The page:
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The health center was three hours away.
Marta explains to her health worker, Ilda, that it was expensive to travel to the health center in Maputo, Mozambique. But Marta recognized her need for contraception and made the journey. Due to limited options at the center, she was offered condoms as a short-term solution. Marta knew her husband wouldn’t agree to use them.
“Why would a married couple use condoms?” Marta says. She didn’t know that even married people need to use condoms to protect against HIV.
The women hear Marta’s husband cheering at the TV. The community has recently seen an increase in income and prosperity.
“Football, again,” Marta explains.
Prosperity has also brought demand for better health care to Marta’s community. When a health worker told Marta about a nearby clinic, she soon took the short walk to town for an appointment.
These health workers are part of a pilot project to bring choice to Mozambican women. With funding from Stasia Obremskey, a member of Maverick Collective, PSI’s philanthropy and innovation lab, the program supports access to high quality contraception. The Mozambican government aims to raise the country’s contraceptive prevalence rate from 31% to 50% by 2020.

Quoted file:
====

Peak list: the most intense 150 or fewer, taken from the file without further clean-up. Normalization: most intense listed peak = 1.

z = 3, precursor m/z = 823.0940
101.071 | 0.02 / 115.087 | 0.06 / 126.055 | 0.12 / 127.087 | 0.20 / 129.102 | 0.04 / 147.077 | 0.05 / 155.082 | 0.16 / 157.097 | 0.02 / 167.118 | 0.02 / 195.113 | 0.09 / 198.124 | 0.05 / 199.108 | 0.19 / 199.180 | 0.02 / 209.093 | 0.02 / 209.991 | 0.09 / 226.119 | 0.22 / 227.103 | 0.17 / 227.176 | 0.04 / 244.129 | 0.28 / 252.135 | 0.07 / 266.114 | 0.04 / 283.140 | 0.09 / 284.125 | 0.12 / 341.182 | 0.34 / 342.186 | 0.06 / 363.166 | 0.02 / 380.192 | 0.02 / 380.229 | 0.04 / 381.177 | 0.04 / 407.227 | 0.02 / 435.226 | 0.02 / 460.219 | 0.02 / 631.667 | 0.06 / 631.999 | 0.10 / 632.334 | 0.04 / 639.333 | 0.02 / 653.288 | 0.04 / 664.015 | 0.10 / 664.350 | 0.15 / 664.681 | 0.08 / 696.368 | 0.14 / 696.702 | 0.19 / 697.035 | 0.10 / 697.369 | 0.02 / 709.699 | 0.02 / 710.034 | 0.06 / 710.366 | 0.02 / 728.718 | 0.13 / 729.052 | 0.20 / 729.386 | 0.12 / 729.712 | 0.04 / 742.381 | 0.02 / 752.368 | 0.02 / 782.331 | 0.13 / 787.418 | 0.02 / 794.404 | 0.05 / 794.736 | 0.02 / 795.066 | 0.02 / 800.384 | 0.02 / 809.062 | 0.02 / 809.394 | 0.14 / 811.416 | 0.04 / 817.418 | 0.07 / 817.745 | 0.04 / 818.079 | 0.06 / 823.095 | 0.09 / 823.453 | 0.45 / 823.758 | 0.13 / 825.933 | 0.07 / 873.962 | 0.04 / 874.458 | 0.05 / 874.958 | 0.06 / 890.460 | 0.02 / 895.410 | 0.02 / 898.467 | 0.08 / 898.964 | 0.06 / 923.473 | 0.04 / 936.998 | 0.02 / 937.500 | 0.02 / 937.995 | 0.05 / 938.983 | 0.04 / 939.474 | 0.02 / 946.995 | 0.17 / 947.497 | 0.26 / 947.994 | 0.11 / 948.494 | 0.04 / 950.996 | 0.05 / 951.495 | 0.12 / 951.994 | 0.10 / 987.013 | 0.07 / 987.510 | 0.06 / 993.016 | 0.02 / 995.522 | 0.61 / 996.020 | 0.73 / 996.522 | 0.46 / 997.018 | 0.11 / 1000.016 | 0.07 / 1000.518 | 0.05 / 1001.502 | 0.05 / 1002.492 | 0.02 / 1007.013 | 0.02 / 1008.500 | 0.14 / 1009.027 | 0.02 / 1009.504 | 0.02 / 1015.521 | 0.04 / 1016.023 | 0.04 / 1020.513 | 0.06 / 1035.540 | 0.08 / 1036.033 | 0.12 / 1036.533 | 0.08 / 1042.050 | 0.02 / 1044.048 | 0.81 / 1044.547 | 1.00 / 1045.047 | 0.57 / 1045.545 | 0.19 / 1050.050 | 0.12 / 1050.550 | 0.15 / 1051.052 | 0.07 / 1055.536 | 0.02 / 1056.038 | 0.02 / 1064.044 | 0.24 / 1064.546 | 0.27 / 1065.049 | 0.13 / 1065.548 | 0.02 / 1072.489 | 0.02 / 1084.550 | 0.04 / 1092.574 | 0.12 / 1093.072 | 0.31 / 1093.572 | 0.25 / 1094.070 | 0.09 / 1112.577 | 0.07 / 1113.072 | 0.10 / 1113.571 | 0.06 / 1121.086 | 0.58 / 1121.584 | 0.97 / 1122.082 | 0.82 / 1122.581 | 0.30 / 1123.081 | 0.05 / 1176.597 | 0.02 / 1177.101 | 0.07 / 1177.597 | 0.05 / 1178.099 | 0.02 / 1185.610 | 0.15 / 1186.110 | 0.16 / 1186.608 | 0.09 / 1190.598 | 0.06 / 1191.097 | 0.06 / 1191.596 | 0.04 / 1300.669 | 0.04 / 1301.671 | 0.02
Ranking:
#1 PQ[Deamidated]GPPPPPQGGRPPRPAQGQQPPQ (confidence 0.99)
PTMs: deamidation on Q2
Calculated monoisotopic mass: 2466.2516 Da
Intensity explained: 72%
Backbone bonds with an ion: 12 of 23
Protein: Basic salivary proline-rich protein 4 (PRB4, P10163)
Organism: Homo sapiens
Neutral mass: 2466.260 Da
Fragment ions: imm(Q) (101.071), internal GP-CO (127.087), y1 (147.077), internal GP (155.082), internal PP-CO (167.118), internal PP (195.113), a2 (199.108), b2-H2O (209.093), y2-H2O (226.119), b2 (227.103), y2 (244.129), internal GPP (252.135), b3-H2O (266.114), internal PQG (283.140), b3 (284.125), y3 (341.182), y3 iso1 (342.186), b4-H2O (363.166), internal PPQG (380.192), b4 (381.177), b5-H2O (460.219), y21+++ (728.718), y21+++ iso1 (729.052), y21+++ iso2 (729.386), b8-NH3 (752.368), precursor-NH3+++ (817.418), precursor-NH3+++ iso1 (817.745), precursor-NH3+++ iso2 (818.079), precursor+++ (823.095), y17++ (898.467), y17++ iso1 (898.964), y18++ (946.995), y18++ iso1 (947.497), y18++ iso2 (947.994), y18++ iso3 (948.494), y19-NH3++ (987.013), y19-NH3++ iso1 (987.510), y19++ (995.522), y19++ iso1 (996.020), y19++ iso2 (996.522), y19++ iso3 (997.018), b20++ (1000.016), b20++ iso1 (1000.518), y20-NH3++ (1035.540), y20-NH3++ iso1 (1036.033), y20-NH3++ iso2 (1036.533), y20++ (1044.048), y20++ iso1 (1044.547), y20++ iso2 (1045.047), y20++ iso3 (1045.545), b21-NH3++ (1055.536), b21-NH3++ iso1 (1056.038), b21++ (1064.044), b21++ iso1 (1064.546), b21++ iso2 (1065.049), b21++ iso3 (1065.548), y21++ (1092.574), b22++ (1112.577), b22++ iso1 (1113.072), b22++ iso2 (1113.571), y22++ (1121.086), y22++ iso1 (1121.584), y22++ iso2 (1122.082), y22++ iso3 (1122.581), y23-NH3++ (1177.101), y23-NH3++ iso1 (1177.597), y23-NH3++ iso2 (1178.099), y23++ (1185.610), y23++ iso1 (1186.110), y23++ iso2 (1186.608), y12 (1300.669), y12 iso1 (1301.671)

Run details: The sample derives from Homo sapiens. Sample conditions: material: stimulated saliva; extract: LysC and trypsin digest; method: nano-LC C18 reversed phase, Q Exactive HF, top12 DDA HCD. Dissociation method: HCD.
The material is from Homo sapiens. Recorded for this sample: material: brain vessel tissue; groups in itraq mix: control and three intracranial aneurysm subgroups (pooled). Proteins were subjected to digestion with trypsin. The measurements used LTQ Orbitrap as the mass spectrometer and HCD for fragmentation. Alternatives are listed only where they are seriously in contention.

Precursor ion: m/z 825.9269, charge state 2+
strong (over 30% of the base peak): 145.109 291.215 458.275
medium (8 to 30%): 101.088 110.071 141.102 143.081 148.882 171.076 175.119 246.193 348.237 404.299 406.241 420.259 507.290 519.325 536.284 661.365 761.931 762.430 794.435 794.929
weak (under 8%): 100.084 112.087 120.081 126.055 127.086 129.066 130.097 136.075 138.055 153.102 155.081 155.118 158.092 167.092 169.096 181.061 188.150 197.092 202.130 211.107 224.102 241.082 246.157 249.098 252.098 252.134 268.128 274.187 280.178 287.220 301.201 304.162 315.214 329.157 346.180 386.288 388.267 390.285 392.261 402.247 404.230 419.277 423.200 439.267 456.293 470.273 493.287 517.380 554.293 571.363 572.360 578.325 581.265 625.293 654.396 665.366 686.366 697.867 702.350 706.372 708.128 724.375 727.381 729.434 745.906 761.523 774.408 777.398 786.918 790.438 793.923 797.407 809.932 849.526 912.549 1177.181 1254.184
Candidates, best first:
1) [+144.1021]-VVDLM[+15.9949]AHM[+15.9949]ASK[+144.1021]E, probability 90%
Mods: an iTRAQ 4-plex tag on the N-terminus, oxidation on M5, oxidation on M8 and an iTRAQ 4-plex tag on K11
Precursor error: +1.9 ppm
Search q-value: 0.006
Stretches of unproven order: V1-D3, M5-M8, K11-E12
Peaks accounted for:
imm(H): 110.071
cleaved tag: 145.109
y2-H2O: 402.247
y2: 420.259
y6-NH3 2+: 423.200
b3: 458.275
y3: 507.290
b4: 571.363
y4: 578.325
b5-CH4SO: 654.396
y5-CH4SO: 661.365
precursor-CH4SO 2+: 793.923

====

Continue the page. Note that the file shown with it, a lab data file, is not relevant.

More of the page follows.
At the clinic, Marta receives counseling on her risk of HIV, as well as the risks and benefits of different contraceptive methods. With the knowledge needed to make an informed choice, she chooses Sayana® Press, a new contraceptive which combines the needle and drug in one small cartridge.
Marta’s first injection is easy. The nurse swabs her arm, injects the needle, and presses down on the drug-filled well. After the injection, Ilda reiterates the importance of condom use to protect against HIV. At the end of the appointment, the nurse puts Marta in touch with Ilda for a follow-up.
After three months, Ilda arrives at Marta’s home. Marta confirms her interest in receiving another Sayana® Press injection, which Ilda administers with ease. Ilda records the completed visit in her phone and sets up the next appointment.
After Ilda leaves, Marta relaxes. She doesn’t have to worry about contraception for three months, when Ilda will return to her doorstep.
With contribution from Maria Dieter, Coordinator, External Relations & Communications